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Tapping a talent pool

Jim Ellis, the swim coach the movie `Pride' is based on, has plenty of success stories but hungers for even more.

March 30, 2007|Alison Lapp | Associated Press

PHILADELPHIA — The inner-city youth swimming program here could have inspired many movies, with its stories of children jumping into the pool as novices and climbing out with college scholarships and foundations for greater success.

But when Lionsgate decided to make a film about the program, it chose to focus on the coach and founder, Jim Ellis. "Pride," which opened last week, depicts Ellis' first year working for the Philadelphia Department of Recreation, when he turned a group of city kids with no formal training into an official swim team.

"I had to watch it three or four times before I realized it was really about me, not just my team," Ellis said. "That was heavy."

He might have known it was coming, though. Terrence Howard, now his Hollywood alter-ego, had spent about two months with him, observing the 5 a.m. and after-school practices and taking Ellis' coaching advice on his own strokes.

"I tried to find his spirit, his motivation, and look at some of the people he was impressed by -- Thurgood Marshall and Jim Brown -- and try and emulate some of them at the same time," said the actor, known for his Oscar-nominated performance in "Hustle & Flow."

Ellis' career began when his father pushed him off a boat at age 6 and told him to stay afloat. The sport came easily to him. While swimming competitively at Cheyney University, about 20 miles east of Philadelphia, he took a job as a water safety instructor at a city recreation center. It was a natural progression to starting a swim team, which just happened to be the city's first all-black squad.

More than 30 years later, he's at a new rec center and the team is more diverse and much more recognized. But he's the same coach.

"I consider myself an artist," he said. "Each kid is my sculpture."

To sculpt a swimmer, he uses a technique that former team members say is a bit hard-nosed.

"I just try to appeal to their better sense of judgment," said Ellis, 59. "It's tough love, but like eating vegetables, I try to make them see all this hard work is good for you."

His real life is less sensational than the movie may lead viewers to believe. He has never punched a racist cop, come close to drowning a drug lord or romanced a city councilwoman who held the fate of his rec center in her hands.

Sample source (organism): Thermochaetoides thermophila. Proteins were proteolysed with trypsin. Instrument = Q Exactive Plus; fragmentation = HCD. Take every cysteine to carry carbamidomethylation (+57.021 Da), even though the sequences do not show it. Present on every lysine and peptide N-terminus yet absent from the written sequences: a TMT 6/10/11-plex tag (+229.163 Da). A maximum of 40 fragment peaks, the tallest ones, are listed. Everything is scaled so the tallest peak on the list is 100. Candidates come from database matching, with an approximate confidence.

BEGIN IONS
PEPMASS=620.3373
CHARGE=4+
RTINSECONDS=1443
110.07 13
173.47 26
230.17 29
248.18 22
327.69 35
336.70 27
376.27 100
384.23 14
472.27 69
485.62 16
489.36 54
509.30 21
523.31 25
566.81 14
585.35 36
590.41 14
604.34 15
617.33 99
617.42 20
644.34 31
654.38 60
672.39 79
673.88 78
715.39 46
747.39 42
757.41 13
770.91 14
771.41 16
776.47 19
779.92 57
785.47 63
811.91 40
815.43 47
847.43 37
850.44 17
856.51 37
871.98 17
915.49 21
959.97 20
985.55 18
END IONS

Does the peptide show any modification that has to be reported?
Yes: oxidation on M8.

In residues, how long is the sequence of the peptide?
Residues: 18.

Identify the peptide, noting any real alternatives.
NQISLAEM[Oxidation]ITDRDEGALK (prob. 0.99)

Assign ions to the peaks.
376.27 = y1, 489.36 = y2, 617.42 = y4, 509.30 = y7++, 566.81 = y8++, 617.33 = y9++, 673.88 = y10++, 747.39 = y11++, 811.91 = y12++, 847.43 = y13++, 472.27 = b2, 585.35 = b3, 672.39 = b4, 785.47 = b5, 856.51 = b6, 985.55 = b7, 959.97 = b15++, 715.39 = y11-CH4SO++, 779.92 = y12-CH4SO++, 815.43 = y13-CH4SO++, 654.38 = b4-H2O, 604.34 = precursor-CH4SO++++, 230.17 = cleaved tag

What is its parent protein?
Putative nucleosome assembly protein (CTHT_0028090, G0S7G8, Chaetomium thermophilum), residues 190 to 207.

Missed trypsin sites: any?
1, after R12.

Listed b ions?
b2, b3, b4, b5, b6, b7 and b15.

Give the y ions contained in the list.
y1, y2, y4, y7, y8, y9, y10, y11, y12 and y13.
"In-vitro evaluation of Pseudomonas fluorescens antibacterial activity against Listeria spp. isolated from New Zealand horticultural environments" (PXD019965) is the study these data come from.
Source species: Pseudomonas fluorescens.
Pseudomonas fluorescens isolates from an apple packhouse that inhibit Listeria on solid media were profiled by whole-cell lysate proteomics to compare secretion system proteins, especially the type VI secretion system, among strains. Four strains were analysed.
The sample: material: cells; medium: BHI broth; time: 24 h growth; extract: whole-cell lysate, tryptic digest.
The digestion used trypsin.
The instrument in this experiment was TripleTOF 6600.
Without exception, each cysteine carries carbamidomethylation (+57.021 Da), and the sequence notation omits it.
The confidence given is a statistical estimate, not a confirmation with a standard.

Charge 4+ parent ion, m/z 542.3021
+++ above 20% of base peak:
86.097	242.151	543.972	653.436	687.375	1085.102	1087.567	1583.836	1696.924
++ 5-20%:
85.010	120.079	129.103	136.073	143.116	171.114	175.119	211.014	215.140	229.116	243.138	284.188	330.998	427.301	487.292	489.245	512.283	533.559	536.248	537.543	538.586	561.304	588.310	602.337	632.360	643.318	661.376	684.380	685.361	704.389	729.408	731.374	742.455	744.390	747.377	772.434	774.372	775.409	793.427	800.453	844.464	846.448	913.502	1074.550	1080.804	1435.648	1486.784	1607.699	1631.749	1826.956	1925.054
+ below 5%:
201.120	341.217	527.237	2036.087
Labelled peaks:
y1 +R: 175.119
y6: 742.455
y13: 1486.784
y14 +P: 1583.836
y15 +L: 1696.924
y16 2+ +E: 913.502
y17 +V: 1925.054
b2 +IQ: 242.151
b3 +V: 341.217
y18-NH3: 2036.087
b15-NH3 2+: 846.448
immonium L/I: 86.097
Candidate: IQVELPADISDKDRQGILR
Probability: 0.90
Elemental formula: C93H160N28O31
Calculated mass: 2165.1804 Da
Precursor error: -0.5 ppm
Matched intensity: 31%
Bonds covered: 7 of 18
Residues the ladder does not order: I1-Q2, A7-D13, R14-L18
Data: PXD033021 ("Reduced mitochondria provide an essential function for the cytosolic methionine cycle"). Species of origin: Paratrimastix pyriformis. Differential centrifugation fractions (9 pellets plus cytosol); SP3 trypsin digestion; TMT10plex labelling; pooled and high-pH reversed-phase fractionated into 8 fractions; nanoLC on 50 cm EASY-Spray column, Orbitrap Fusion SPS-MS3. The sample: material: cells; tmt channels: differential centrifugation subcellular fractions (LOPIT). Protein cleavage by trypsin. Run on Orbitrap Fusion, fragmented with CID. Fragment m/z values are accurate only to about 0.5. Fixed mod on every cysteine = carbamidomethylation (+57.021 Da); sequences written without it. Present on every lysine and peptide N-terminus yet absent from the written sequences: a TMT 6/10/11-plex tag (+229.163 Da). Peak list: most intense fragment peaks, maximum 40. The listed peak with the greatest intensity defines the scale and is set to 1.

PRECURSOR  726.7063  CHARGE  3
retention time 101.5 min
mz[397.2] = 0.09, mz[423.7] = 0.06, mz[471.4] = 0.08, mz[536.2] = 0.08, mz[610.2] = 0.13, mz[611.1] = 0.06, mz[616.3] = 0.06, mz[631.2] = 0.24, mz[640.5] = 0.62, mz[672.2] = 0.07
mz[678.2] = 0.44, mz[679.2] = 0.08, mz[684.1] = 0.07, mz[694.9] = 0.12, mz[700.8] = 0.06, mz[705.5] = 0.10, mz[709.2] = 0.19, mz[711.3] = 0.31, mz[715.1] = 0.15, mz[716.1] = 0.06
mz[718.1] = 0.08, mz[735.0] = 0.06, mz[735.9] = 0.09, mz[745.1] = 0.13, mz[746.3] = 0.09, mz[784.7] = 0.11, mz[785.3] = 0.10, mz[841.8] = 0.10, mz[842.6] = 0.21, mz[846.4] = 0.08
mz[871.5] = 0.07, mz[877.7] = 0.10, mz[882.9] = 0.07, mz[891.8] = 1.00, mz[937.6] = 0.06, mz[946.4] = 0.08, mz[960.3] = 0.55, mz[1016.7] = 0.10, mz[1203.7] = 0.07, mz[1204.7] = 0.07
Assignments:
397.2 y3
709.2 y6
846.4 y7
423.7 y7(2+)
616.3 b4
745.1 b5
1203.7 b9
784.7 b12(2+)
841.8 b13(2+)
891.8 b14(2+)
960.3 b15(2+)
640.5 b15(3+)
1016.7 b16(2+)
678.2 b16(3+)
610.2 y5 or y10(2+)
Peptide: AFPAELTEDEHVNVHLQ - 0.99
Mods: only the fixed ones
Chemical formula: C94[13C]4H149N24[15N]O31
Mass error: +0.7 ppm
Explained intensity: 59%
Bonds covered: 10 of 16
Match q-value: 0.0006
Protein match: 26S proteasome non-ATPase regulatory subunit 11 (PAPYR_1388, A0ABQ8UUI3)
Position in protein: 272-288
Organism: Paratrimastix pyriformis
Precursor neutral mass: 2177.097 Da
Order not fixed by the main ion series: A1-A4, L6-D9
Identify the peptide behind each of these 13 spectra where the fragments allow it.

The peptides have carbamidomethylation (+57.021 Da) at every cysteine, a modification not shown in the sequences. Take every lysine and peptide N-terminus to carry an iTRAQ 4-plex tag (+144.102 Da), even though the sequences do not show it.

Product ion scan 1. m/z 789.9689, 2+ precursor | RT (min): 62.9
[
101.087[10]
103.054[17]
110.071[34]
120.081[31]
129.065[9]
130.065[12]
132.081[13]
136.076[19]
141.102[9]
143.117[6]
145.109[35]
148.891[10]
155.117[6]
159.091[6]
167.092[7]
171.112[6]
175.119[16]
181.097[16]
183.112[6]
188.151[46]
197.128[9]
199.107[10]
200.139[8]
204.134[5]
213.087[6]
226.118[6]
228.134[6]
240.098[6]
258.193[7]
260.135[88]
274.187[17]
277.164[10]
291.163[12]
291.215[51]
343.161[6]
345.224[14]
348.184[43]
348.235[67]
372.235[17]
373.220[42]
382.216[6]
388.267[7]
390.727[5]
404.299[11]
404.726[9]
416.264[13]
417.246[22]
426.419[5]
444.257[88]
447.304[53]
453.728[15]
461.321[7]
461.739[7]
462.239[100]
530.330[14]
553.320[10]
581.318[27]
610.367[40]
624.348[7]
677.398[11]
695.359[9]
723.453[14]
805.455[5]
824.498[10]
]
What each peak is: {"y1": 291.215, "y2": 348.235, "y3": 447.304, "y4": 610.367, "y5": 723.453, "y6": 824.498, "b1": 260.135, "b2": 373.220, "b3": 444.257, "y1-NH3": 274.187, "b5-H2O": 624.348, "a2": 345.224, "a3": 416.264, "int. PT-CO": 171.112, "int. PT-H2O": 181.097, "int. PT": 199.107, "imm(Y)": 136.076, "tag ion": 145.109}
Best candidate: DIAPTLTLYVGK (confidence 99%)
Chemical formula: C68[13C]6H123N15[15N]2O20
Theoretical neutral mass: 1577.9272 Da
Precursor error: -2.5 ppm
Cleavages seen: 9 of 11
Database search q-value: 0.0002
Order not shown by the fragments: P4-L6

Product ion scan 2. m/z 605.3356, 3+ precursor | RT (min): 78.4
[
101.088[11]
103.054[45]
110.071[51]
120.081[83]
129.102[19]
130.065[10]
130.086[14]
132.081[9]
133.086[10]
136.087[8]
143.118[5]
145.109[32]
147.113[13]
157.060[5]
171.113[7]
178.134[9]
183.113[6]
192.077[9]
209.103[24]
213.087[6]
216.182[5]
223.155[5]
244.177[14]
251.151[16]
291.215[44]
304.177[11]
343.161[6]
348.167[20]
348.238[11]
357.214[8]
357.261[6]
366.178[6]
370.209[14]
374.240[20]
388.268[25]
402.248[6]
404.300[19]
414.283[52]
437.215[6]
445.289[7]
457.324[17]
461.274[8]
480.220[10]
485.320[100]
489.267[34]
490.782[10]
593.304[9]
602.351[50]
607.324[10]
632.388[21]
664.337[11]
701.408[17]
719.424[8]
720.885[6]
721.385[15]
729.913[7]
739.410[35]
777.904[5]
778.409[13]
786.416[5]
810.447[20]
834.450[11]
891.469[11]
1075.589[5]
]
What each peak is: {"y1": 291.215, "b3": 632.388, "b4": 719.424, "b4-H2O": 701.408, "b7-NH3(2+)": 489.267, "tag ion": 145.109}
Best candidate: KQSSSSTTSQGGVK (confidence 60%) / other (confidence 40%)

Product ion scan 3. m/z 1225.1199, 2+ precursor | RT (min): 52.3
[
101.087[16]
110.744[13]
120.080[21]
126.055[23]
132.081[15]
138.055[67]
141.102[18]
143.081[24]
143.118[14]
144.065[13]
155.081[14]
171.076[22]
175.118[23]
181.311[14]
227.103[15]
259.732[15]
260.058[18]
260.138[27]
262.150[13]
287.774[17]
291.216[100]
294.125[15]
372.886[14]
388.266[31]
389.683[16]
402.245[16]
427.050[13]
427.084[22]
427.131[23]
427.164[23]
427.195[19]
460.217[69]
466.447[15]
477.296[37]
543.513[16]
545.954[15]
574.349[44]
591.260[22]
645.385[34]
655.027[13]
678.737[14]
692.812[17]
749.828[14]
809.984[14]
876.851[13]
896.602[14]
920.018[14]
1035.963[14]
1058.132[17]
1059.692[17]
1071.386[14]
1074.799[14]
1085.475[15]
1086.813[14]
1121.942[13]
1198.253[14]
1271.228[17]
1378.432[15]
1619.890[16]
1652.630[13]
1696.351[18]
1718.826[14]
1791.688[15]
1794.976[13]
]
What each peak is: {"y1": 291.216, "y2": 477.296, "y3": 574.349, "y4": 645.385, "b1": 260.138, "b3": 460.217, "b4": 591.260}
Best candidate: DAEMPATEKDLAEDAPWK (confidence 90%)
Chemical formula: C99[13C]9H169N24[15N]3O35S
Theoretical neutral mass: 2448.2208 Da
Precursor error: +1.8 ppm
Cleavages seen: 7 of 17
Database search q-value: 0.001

Instead, he has seen communities come together around pizza and pretzel sales to support the team, put his swimmers up in borrowed tents in his parents' basement in Pittsburgh for a meet there, and held back tears when his team received a standing ovation as two of his swimmers broke records and qualified for the Olympic trials in one night.

Like in the movie, however, in the early years his team was occasionally met with condescension.

"We'd get remarks like, 'The gym is down the hall,' or 'The football field is down the way,' " Ellis said. "We actually got more strength from that."

Success came quickly, then became the norm. A number of his swimmers have come close to making the U.S. Olympic team, and hundreds have earned college scholarships because of their talent in the pool.

Jason Webb, 32, credits his 20 years of swimming for Ellis with getting him into one of Philadelphia's top charter schools and winning him a full scholarship to the University of Virginia.

"The vision he had for me made me into the swimmer I was and the man I am," said the emergency room nurse. "The premise was swimming, but I'd be lying if I said there weren't any life lessons. He just told us to leave it all out there and have no regrets -- give all you can whether in the pool, the classroom or other parts of life."

Ellis is still looking ahead. He said he hoped the movie would inspire a wealthy philanthropist to build top-flight pools in the inner city, or at least spur more people to take up swimming. His biggest hopes are for his own team. "I still don't have a world record or an American record. I've never sent anyone to the Olympics," Ellis said. "Yeah, there's still a lot to do."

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